Allsop’s latest residential auction in London - its first since the EU referendum - raised £51m, less than 10 per cent down on the same auction in 2015.
The auction house says there was strong interest from UK and overseas investors and 17 lots were sold for over £1m, including a property at Pangbourne in Berkshire which sold for £2.15m.
It says year-to-year comparisons are optimistic because an the same July auction in 2015 some £55m was raised and 14 lots valued at over £1m were sold.
“As the first major residential auction post-Brexit, it was important that our sale demonstrated continued confidence in property. Auctions are a good barometer of the market and buyers are keen to get on with business.” according to Allsop’s Gary Murphy.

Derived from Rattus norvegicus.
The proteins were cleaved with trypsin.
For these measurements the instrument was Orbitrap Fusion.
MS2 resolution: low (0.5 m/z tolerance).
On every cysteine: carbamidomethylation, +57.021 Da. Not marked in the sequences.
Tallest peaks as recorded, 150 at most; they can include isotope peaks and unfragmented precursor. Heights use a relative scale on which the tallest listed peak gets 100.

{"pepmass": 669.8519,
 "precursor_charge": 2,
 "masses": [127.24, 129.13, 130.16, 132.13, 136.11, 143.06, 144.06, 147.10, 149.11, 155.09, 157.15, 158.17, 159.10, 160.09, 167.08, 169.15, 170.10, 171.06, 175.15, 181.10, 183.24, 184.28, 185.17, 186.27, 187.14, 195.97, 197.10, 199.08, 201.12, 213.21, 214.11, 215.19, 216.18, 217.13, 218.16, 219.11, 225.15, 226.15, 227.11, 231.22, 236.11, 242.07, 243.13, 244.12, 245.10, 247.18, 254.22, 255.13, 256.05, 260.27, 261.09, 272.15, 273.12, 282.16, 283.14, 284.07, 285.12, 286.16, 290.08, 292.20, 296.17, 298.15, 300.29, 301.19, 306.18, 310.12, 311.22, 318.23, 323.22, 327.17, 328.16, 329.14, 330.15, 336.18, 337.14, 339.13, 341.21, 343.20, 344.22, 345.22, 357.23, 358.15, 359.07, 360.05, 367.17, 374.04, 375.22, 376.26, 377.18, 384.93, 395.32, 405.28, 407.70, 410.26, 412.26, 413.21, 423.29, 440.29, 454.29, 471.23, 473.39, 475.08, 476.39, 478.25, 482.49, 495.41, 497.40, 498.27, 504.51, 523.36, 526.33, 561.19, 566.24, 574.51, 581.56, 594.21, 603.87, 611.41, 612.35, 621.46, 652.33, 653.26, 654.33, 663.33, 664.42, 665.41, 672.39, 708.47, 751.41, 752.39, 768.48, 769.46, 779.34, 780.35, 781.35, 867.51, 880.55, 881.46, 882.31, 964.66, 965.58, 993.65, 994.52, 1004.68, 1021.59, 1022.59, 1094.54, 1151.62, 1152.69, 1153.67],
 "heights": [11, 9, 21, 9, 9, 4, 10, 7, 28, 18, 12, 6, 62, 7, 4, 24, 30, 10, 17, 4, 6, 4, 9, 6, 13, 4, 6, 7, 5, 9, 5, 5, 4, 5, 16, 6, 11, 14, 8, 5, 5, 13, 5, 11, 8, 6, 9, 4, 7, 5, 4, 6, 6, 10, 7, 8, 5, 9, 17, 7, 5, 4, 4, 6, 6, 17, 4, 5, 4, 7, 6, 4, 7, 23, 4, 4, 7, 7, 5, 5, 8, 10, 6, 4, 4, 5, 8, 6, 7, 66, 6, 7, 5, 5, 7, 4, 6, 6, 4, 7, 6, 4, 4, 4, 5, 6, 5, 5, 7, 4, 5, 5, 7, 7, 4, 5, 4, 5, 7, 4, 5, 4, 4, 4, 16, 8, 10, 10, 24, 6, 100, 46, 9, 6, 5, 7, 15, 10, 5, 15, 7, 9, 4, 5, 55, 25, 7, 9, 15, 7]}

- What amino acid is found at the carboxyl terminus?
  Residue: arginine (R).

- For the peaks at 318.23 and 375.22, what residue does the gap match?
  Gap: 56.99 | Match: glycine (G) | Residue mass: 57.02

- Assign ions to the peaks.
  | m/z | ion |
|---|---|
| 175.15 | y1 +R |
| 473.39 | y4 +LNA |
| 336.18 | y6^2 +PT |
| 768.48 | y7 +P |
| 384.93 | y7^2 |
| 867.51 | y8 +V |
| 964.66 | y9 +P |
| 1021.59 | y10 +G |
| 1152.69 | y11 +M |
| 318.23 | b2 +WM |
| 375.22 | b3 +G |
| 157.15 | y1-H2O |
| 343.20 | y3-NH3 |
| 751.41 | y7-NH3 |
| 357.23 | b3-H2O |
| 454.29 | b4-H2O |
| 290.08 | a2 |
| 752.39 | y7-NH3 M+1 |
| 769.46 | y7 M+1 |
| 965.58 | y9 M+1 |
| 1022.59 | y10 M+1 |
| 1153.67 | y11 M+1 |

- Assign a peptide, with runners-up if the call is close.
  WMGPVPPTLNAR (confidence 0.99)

“Investors remain keen to invest and we experienced significant depth of demand for long-term opportunities. Development sites or buildings with consent for residential conversion drew particularly strong competition from UK and overseas bidders” he says.
There was strong interest in houses and flats in London for refurbishment and occupation. A four-bedroom maisonette in Islington achieved £910,000 on a guide price of £640,000.
Overseas buyers were active; for example, an overseas developer purchased for £4.2m a vacant pair of mixed use buildings with planning permission to partially demolish and redevelop to create two shops and eight flats.